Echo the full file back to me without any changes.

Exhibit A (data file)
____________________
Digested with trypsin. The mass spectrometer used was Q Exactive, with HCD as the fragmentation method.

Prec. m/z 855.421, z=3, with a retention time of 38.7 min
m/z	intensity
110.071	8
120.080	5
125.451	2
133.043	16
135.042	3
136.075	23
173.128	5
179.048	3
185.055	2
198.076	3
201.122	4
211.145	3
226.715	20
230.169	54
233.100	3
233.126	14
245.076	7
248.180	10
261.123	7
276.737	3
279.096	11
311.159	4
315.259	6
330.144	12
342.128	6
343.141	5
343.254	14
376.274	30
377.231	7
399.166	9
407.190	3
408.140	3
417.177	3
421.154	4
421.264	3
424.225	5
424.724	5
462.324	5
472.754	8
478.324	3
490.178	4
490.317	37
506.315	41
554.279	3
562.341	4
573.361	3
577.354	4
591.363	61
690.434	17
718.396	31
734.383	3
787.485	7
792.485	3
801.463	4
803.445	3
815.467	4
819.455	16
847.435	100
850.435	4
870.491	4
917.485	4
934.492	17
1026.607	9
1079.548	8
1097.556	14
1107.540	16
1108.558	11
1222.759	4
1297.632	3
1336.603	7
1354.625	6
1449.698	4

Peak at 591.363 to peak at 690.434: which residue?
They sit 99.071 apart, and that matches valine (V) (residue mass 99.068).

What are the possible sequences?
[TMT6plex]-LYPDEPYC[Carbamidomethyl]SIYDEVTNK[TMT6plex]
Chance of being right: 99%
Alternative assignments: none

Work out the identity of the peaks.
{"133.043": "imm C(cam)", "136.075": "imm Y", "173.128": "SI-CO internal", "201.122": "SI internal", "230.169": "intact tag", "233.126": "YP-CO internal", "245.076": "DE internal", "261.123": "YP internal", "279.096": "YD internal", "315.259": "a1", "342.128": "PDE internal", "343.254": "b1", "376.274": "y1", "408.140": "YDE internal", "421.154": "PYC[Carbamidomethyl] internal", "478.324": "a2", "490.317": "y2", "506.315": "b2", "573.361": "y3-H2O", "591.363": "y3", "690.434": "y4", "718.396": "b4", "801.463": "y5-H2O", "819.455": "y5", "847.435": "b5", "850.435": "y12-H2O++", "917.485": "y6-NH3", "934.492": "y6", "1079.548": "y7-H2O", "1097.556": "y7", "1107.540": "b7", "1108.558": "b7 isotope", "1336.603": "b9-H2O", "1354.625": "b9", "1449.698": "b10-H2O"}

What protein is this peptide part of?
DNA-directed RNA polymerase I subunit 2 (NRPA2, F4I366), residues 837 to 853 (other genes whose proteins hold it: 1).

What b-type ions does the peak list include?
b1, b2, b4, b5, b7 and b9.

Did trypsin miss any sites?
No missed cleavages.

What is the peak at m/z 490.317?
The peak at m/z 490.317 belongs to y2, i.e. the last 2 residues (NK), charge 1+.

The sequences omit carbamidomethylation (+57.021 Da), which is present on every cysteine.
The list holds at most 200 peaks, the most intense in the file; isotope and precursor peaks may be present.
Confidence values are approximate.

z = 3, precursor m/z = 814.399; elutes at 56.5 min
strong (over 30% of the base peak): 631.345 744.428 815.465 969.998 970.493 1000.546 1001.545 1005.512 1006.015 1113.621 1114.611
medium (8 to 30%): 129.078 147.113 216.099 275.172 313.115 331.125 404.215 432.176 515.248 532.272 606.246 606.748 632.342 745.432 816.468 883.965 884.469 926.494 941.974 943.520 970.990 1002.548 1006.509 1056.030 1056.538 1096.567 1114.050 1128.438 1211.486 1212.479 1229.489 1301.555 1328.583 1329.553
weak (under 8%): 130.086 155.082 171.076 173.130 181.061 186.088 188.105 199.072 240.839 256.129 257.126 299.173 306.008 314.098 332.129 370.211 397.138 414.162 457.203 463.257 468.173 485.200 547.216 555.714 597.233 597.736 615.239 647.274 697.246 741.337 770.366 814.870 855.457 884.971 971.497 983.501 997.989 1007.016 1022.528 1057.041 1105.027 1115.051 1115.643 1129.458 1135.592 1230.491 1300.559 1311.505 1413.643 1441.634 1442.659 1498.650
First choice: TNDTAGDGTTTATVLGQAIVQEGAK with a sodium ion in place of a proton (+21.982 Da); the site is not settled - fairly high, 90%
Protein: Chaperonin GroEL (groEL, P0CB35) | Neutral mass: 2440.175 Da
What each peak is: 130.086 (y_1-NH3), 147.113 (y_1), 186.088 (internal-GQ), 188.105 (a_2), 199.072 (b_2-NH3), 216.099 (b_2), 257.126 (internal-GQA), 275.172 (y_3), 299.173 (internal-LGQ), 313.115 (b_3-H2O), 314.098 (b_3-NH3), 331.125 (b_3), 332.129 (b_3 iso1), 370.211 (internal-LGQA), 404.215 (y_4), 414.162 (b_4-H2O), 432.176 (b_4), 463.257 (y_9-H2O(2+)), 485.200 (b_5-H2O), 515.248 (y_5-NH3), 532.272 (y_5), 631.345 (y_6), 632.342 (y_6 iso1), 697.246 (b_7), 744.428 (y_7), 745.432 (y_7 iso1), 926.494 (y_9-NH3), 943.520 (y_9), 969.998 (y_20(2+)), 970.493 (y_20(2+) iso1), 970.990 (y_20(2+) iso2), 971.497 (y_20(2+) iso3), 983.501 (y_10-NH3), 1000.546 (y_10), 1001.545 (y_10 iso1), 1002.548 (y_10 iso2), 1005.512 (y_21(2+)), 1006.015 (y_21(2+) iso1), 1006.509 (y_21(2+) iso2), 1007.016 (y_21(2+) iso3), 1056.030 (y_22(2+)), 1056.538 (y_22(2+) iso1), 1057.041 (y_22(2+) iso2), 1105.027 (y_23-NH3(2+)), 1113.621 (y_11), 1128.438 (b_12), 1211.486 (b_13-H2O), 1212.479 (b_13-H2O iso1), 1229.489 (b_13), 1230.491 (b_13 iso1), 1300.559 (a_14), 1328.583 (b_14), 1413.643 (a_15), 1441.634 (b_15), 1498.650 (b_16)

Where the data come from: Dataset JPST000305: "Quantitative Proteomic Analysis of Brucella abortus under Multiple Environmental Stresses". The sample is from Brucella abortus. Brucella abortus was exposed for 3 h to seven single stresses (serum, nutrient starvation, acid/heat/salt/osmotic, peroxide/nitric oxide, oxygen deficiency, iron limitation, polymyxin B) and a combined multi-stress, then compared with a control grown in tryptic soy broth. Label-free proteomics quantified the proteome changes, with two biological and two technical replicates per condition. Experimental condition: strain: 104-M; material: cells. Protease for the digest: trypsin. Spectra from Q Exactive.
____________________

Digested with trypsin. The mass spectrometer used was Q Exactive, with HCD as the fragmentation method.

Prec. m/z 855.421, z=3, with a retention time of 38.7 min
m/z	intensity
110.071	8
120.080	5
125.451	2
133.043	16
135.042	3
136.075	23
173.128	5
179.048	3
185.055	2
198.076	3
201.122	4
211.145	3
226.715	20
230.169	54
233.100	3
233.126	14
245.076	7
248.180	10
261.123	7
276.737	3
279.096	11
311.159	4
315.259	6
330.144	12
342.128	6
343.141	5
343.254	14
376.274	30
377.231	7
399.166	9
407.190	3
408.140	3
417.177	3
421.154	4
421.264	3
424.225	5
424.724	5
462.324	5
472.754	8
478.324	3
490.178	4
490.317	37
506.315	41
554.279	3
562.341	4
573.361	3
577.354	4
591.363	61
690.434	17
718.396	31
734.383	3
787.485	7
792.485	3
801.463	4
803.445	3
815.467	4
819.455	16
847.435	100
850.435	4
870.491	4
917.485	4
934.492	17
1026.607	9
1079.548	8
1097.556	14
1107.540	16
1108.558	11
1222.759	4
1297.632	3
1336.603	7
1354.625	6
1449.698	4

Peak at 591.363 to peak at 690.434: which residue?
They sit 99.071 apart, and that matches valine (V) (residue mass 99.068).

What are the possible sequences?
[TMT6plex]-LYPDEPYC[Carbamidomethyl]SIYDEVTNK[TMT6plex]
Chance of being right: 99%
Alternative assignments: none

Work out the identity of the peaks.
{"133.043": "imm C(cam)", "136.075": "imm Y", "173.128": "SI-CO internal", "201.122": "SI internal", "230.169": "intact tag", "233.126": "YP-CO internal", "245.076": "DE internal", "261.123": "YP internal", "279.096": "YD internal", "315.259": "a1", "342.128": "PDE internal", "343.254": "b1", "376.274": "y1", "408.140": "YDE internal", "421.154": "PYC[Carbamidomethyl] internal", "478.324": "a2", "490.317": "y2", "506.315": "b2", "573.361": "y3-H2O", "591.363": "y3", "690.434": "y4", "718.396": "b4", "801.463": "y5-H2O", "819.455": "y5", "847.435": "b5", "850.435": "y12-H2O++", "917.485": "y6-NH3", "934.492": "y6", "1079.548": "y7-H2O", "1097.556": "y7", "1107.540": "b7", "1108.558": "b7 isotope", "1336.603": "b9-H2O", "1354.625": "b9", "1449.698": "b10-H2O"}

What protein is this peptide part of?
DNA-directed RNA polymerase I subunit 2 (NRPA2, F4I366), residues 837 to 853 (other genes whose proteins hold it: 1).

What b-type ions does the peak list include?
b1, b2, b4, b5, b7 and b9.

Did trypsin miss any sites?
No missed cleavages.

What is the peak at m/z 490.317?
The peak at m/z 490.317 belongs to y2, i.e. the last 2 residues (NK), charge 1+.

The sequences omit carbamidomethylation (+57.021 Da), which is present on every cysteine.
The list holds at most 200 peaks, the most intense in the file; isotope and precursor peaks may be present.
Confidence values are approximate.

z = 3, precursor m/z = 814.399; elutes at 56.5 min
strong (over 30% of the base peak): 631.345 744.428 815.465 969.998 970.493 1000.546 1001.545 1005.512 1006.015 1113.621 1114.611
medium (8 to 30%): 129.078 147.113 216.099 275.172 313.115 331.125 404.215 432.176 515.248 532.272 606.246 606.748 632.342 745.432 816.468 883.965 884.469 926.494 941.974 943.520 970.990 1002.548 1006.509 1056.030 1056.538 1096.567 1114.050 1128.438 1211.486 1212.479 1229.489 1301.555 1328.583 1329.553
weak (under 8%): 130.086 155.082 171.076 173.130 181.061 186.088 188.105 199.072 240.839 256.129 257.126 299.173 306.008 314.098 332.129 370.211 397.138 414.162 457.203 463.257 468.173 485.200 547.216 555.714 597.233 597.736 615.239 647.274 697.246 741.337 770.366 814.870 855.457 884.971 971.497 983.501 997.989 1007.016 1022.528 1057.041 1105.027 1115.051 1115.643 1129.458 1135.592 1230.491 1300.559 1311.505 1413.643 1441.634 1442.659 1498.650
First choice: TNDTAGDGTTTATVLGQAIVQEGAK with a sodium ion in place of a proton (+21.982 Da); the site is not settled - fairly high, 90%
Protein: Chaperonin GroEL (groEL, P0CB35) | Neutral mass: 2440.175 Da
What each peak is: 130.086 (y_1-NH3), 147.113 (y_1), 186.088 (internal-GQ), 188.105 (a_2), 199.072 (b_2-NH3), 216.099 (b_2), 257.126 (internal-GQA), 275.172 (y_3), 299.173 (internal-LGQ), 313.115 (b_3-H2O), 314.098 (b_3-NH3), 331.125 (b_3), 332.129 (b_3 iso1), 370.211 (internal-LGQA), 404.215 (y_4), 414.162 (b_4-H2O), 432.176 (b_4), 463.257 (y_9-H2O(2+)), 485.200 (b_5-H2O), 515.248 (y_5-NH3), 532.272 (y_5), 631.345 (y_6), 632.342 (y_6 iso1), 697.246 (b_7), 744.428 (y_7), 745.432 (y_7 iso1), 926.494 (y_9-NH3), 943.520 (y_9), 969.998 (y_20(2+)), 970.493 (y_20(2+) iso1), 970.990 (y_20(2+) iso2), 971.497 (y_20(2+) iso3), 983.501 (y_10-NH3), 1000.546 (y_10), 1001.545 (y_10 iso1), 1002.548 (y_10 iso2), 1005.512 (y_21(2+)), 1006.015 (y_21(2+) iso1), 1006.509 (y_21(2+) iso2), 1007.016 (y_21(2+) iso3), 1056.030 (y_22(2+)), 1056.538 (y_22(2+) iso1), 1057.041 (y_22(2+) iso2), 1105.027 (y_23-NH3(2+)), 1113.621 (y_11), 1128.438 (b_12), 1211.486 (b_13-H2O), 1212.479 (b_13-H2O iso1), 1229.489 (b_13), 1230.491 (b_13 iso1), 1300.559 (a_14), 1328.583 (b_14), 1413.643 (a_15), 1441.634 (b_15), 1498.650 (b_16)

Where the data come from: Dataset JPST000305: "Quantitative Proteomic Analysis of Brucella abortus under Multiple Environmental Stresses". The sample is from Brucella abortus. Brucella abortus was exposed for 3 h to seven single stresses (serum, nutrient starvation, acid/heat/salt/osmotic, peroxide/nitric oxide, oxygen deficiency, iron limitation, polymyxin B) and a combined multi-stress, then compared with a control grown in tryptic soy broth. Label-free proteomics quantified the proteome changes, with two biological and two technical replicates per condition. Experimental condition: strain: 104-M; material: cells. Protease for the digest: trypsin. Spectra from Q Exactive.